Variant Coverage By Ryan Walsh For Comic Carnival
Are you ready? Get ready, this is important. Alright?
You’ve got a bit of homework this week: find the common thread in all three books I reviewed. Ready? Go!
•Behaving Madly HC (Various): This new model of Stepford wife just wants to show how many man hours went into its engineering. I’m just not sure if it synchs up with the broader mission if it’s a bunch of men operating a woman. (CC Note: Watch or read just about anything from the 1950’s and you’ll find that would’ve been called a feature.) And are those tiny men in an average-size woman or average-size men in a 50-foot woman? (CC Note: Both are plausible!)
•Transformers ‘Til All Are One 12 (Scott/ Pitre-Durocher): What IS it with Cybertronians and face-stealing? Near as I can tell, the closest human-civilization comparison might be cutting off a samurai’s top-knot. Top-knots continue to show up on the street here and there (see man-bun), and while I don’t claim membership to the camp saying “you shouldn’t have a top-knot unless you’re a genuine samurai”, I do get mail there. So maybe Starscream’s just been caught in some culture-appropriation and Windblade’s gently suggesting he reconsider his fashion statements?
•Mister Miracle 1 (King/ Gerads): “I need a volunteer from the audience… to scratch my nose. Anyone in the house, please. There’s a piece of feather boa I think that landed in just the wrong place and it’s driving me crazy. It’s making me nostalgic for Apokalips, that’s how torturous this is, somebody save me!” [8/10]
To say Scott Free’s upbringing was complicated is like saying the Atlantic Ocean contains moisture. Raised on a hell planet by an emotionally-manipulative sadist and forced to learn the art of escaping death traps before puberty, the man that would be Mister Miracle cannot be contained or shut out of anything. When he’s chained down with two tons of metal links held together by a 1,000 pin lock on a platform that’ll drown in molten lava, that’s an amazing skill to have, less so when he’s facing survivor’s guilt and dissociation. Life or Death: where does a person go when they can’t tell which one’s the trap?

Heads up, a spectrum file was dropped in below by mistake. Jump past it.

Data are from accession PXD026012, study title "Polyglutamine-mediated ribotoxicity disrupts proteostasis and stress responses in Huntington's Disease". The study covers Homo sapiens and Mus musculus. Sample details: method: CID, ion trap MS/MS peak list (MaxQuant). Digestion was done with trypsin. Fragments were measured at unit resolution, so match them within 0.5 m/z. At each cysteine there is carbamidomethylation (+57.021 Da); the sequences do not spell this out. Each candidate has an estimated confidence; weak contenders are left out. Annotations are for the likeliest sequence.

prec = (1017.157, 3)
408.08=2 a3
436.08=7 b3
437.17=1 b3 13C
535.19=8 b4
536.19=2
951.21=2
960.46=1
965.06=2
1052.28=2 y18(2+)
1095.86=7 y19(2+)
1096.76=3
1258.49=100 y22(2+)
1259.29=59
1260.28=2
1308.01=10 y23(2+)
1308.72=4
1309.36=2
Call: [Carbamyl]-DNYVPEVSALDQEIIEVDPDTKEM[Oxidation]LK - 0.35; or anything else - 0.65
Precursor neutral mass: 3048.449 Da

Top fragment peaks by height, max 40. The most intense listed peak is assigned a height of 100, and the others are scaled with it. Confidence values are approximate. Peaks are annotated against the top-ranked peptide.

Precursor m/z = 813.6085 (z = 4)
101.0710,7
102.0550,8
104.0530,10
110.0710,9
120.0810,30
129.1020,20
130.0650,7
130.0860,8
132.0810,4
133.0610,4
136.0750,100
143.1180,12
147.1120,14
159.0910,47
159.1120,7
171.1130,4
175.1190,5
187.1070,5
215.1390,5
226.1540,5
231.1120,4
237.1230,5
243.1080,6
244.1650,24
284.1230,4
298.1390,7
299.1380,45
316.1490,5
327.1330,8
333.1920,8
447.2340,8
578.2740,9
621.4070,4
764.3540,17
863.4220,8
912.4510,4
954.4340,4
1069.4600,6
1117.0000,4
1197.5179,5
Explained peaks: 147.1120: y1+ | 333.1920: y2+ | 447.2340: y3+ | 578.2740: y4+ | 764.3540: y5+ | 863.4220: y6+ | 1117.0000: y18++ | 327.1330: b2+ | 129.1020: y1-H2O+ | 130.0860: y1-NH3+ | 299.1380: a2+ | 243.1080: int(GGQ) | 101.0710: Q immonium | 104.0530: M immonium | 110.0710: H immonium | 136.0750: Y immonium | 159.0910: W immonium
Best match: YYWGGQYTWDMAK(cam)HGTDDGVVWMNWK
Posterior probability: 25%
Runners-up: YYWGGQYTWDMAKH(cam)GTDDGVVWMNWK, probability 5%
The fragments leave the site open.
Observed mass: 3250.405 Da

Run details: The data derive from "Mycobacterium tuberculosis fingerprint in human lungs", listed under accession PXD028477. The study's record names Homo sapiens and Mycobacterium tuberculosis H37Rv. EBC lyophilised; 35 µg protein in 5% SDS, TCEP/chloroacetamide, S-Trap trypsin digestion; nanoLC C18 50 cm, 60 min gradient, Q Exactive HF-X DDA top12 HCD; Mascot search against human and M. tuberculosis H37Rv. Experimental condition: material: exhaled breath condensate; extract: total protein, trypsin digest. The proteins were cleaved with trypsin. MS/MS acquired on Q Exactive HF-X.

Mister Miracle and his partner Big Barda built a legacy around impossible odds and how to beat them in inspiring ways. This is no such story. If anything, this is about every tragedy Scott’s ever avoided catching up with him at once. What stays consistent is that he keeps the audience guessing right through the end – is this the tragedy it looks like, or just a set-up to a larger trick? Little threads litter the story without interfering, and where in other situations this could minimize the stakes, here it potentially doubles them. One way or another, parts of Mister Miracle’s world are coming apart, and maybe not enough parts to satisfy him. The reader’ll start this book wondering how much to believe, and by the end they won’t have answers, but perhaps enough new questions to pick up issue #2.